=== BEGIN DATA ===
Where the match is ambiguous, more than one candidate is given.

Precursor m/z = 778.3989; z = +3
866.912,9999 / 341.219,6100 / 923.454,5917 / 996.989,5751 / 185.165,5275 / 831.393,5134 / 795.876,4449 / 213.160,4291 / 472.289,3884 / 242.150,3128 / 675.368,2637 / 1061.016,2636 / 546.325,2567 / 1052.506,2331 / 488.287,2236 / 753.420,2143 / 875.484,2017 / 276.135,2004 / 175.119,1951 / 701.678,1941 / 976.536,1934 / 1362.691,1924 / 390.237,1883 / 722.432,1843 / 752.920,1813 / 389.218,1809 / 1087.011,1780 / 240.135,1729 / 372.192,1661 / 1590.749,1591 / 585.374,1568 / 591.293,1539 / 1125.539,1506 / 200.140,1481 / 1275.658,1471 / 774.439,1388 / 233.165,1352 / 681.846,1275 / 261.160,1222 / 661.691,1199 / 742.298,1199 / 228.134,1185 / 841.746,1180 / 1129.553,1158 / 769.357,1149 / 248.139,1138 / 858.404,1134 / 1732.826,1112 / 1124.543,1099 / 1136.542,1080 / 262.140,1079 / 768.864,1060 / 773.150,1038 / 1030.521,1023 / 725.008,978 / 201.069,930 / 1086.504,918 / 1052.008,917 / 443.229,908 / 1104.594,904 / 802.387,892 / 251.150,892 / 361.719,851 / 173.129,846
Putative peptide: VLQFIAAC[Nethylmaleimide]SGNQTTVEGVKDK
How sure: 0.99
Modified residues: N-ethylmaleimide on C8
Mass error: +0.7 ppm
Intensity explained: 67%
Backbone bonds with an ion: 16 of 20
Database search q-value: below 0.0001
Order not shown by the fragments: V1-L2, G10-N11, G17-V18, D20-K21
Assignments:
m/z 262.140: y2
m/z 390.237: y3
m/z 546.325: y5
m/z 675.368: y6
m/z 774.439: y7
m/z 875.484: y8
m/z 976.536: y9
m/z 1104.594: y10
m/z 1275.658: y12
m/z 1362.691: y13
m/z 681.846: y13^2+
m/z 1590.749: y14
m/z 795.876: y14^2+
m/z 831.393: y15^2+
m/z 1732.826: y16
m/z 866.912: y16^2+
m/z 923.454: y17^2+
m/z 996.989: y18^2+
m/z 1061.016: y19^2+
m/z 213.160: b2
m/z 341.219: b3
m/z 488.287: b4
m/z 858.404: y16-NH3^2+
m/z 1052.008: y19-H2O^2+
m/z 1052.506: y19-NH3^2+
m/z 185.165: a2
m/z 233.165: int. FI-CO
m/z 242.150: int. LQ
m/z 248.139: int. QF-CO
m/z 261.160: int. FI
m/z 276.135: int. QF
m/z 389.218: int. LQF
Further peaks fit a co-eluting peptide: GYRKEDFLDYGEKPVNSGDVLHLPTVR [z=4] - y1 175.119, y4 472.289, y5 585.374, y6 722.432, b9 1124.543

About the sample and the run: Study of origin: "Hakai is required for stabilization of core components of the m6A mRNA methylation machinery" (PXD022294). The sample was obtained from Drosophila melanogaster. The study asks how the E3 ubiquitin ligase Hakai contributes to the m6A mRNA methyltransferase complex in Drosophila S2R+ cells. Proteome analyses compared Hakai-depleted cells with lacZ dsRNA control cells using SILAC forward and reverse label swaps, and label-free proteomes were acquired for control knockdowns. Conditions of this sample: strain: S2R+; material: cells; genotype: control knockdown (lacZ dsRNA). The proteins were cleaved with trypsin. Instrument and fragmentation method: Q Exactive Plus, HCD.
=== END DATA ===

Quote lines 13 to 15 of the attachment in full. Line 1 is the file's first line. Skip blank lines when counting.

m/z 262.140: y2
m/z 390.237: y3
m/z 546.325: y5